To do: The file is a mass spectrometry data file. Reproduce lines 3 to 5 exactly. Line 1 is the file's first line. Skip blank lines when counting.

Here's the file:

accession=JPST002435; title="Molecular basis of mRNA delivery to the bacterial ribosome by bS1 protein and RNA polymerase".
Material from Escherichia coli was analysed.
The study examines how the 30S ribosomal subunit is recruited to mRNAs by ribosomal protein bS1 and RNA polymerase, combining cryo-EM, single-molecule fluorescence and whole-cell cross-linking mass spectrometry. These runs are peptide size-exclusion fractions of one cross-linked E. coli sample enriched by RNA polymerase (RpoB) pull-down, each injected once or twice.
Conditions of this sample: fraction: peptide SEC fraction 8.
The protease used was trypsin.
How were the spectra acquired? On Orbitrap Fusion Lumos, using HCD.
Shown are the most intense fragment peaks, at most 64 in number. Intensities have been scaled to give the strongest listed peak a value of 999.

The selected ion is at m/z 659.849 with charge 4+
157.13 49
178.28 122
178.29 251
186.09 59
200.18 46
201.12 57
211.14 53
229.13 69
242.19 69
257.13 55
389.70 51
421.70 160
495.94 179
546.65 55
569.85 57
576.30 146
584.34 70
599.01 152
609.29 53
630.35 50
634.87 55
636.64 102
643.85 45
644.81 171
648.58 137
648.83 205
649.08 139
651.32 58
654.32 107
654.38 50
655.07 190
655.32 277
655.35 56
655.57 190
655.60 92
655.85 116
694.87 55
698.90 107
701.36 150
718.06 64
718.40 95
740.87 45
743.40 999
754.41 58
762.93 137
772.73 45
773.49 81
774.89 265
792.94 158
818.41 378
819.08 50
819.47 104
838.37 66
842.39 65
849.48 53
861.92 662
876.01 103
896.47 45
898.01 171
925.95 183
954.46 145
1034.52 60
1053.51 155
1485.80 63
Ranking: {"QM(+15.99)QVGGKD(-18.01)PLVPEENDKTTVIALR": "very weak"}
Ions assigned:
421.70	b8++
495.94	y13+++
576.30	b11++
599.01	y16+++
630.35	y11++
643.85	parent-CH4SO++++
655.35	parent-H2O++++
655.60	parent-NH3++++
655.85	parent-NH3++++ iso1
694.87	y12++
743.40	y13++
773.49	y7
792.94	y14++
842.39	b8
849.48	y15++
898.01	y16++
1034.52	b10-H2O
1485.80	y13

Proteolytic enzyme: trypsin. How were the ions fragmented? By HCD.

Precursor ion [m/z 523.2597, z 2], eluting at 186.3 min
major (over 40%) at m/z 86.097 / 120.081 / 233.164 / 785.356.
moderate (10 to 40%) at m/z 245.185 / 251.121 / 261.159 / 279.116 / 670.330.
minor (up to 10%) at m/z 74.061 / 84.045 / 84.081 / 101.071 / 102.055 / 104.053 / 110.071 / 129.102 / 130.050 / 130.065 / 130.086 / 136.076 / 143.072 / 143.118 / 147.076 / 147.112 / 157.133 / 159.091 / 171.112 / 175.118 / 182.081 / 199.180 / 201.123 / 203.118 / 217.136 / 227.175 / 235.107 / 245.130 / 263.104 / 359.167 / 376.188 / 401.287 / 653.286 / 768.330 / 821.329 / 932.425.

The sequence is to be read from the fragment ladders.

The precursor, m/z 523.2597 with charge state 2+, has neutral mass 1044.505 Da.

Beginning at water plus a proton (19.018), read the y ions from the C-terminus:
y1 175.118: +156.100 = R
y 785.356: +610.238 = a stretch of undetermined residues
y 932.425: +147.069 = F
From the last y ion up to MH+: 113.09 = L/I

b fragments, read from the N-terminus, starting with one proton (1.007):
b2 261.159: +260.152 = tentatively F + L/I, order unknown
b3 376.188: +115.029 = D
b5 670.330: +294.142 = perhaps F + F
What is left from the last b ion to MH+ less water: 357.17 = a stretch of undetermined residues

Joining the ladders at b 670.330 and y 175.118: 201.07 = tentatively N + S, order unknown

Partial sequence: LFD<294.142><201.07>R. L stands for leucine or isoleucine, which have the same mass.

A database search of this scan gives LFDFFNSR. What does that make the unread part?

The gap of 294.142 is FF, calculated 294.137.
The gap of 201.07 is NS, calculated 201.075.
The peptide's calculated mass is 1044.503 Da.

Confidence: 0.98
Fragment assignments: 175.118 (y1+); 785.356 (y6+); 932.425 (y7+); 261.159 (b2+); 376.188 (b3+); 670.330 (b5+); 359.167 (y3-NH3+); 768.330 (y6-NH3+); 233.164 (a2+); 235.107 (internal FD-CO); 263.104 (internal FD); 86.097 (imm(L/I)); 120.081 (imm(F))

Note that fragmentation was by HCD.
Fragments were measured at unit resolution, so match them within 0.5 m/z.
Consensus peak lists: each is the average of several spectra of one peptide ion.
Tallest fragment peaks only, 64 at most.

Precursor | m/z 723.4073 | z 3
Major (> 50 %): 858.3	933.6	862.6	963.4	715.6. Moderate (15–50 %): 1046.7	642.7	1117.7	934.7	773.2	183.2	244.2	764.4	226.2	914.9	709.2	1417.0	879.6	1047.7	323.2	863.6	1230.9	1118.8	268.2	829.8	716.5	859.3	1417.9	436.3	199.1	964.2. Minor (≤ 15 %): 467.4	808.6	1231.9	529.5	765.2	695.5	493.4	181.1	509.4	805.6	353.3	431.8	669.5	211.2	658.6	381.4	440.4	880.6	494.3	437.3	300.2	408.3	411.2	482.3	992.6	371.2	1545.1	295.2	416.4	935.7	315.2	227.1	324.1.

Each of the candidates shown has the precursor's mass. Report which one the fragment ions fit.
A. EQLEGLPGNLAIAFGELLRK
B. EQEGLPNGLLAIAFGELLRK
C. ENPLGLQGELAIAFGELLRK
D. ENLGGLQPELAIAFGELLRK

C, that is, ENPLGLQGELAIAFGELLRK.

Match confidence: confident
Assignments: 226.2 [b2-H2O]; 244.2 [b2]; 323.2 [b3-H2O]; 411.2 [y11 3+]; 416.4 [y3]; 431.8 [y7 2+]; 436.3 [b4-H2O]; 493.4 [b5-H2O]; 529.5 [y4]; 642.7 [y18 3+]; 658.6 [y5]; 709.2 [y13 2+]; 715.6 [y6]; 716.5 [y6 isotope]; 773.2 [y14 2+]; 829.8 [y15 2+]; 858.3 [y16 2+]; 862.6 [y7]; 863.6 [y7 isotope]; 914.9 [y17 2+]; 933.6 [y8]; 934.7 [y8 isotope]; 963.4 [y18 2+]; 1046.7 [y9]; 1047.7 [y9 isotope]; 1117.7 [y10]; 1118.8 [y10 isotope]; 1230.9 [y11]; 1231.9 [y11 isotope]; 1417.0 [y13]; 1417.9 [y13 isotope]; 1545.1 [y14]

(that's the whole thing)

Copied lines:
The study examines how the 30S ribosomal subunit is recruited to mRNAs by ribosomal protein bS1 and RNA polymerase, combining cryo-EM, single-molecule fluorescence and whole-cell cross-linking mass spectrometry. These runs are peptide size-exclusion fractions of one cross-linked E. coli sample enriched by RNA polymerase (RpoB) pull-down, each injected once or twice.
Conditions of this sample: fraction: peptide SEC fraction 8.
The protease used was trypsin.